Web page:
Mountain guide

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Austrian mountain guides Anselm Klotz (left) and Josef Frey (right), 19th century
Alice Manfield, a pioneering female mountain guide in Australia in the early 1900s wearing self-designed clothing

Mountain guides are specially trained and experienced professional mountaineers who are certified by national mountain guide associations which are affiliated to the International Federation of Mountain Guides Associations (IFMGA). They are considered to be high-level experts in mountaineering, and are hired to instruct or lead individuals or small groups who require this advanced expertise. This professional class of guides arose in the middle of the 19th century when Alpine climbing became recognized as a sport.

Skills and knowledge[edit]

A mountain guide's skills include rock climbing, ice climbing, mountaineering and skiing. Supporting these are the theory and practice of snowcraft, weather appreciation and interpretation, navigation, risk assessment, avalanche hazards and first aid.

The title of Mountain Guide is (in most countries) reserved for individuals who have received full certification through their country's national mountain guides association of which the curriculum and training are approved by the International Federation of Mountain Guides Associations (IFMGA). Certification is earned through a rigorous examination process encompassing rock climbing, alpine climbing and ski mountaineering. Typically lasting between 3 and 7 years, mountain guide certification requires a high level of commitment, dedication and technical skill to achieve.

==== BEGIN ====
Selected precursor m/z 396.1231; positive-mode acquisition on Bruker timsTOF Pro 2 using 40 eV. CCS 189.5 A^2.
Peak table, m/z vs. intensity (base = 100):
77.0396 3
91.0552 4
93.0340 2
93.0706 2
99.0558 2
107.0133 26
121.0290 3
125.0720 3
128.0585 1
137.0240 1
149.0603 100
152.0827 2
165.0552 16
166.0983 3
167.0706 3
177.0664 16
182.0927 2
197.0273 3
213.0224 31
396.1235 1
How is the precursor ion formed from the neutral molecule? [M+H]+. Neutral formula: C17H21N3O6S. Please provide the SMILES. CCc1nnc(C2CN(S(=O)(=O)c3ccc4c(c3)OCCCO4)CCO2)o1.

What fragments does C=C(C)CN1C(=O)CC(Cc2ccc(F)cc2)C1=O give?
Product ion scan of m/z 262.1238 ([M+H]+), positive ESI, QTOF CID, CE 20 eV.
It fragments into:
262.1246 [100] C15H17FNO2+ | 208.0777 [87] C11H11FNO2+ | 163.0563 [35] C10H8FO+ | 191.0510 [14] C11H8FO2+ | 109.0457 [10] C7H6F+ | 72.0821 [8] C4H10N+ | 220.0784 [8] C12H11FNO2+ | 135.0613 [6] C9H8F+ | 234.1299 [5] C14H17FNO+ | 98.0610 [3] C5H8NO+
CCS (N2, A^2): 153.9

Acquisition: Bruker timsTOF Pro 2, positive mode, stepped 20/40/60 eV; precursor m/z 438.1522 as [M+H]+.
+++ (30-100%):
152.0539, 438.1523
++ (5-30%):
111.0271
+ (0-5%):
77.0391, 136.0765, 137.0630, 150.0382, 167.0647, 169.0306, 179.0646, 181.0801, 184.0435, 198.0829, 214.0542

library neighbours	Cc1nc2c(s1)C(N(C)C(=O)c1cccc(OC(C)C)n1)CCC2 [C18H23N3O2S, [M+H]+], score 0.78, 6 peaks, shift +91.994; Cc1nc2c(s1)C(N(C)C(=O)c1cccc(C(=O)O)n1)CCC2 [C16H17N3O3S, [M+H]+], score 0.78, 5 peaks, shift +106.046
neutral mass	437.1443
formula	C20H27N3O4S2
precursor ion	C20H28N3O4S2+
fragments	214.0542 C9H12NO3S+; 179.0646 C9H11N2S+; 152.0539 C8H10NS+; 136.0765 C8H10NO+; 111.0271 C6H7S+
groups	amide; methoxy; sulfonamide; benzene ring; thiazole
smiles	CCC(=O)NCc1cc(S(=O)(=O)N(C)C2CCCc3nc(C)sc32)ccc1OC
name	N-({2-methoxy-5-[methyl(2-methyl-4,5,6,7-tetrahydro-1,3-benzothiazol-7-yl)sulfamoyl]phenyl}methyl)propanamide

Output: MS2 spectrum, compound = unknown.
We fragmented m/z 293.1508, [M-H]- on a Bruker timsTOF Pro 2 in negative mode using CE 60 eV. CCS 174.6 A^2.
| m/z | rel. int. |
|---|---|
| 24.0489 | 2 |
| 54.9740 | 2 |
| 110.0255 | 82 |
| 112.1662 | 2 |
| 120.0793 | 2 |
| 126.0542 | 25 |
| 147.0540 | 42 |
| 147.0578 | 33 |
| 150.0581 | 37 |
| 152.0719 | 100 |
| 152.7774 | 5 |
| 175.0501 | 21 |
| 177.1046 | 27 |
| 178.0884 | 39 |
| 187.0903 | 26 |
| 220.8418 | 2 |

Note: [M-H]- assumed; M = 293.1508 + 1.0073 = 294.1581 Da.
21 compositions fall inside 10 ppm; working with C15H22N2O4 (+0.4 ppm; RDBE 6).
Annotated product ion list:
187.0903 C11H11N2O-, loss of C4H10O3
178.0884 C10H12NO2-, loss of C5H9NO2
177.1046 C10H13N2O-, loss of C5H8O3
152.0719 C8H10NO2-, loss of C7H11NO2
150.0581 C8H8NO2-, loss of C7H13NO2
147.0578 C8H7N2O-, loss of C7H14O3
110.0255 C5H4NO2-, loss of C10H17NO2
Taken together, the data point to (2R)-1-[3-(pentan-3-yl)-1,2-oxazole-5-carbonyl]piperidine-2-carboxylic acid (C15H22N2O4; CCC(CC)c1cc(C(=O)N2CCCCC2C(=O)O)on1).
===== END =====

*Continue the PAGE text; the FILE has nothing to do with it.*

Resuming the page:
In addition to assuring safety, professional mountain guides frequently offer other desirable services to their clients. These services can significantly improve the alpine experience, especially when the client climber has limited time or equipment, lacks a qualified partner or is visiting an unfamiliar area. These additional mountain guide services may include:

Organization[edit]

Mountain guides are commonly organized in national and international associations. The world's oldest guides association is the Compagnie des guides de Chamonix, established in Chamonix in 1821, which banned women until the 1980s. It remains today the largest association with nearly 250 mountain guides. The biggest international organization is the International Federation of Mountain Guide Associations located in Gstaad, Switzerland.

See also[edit]

External links[edit]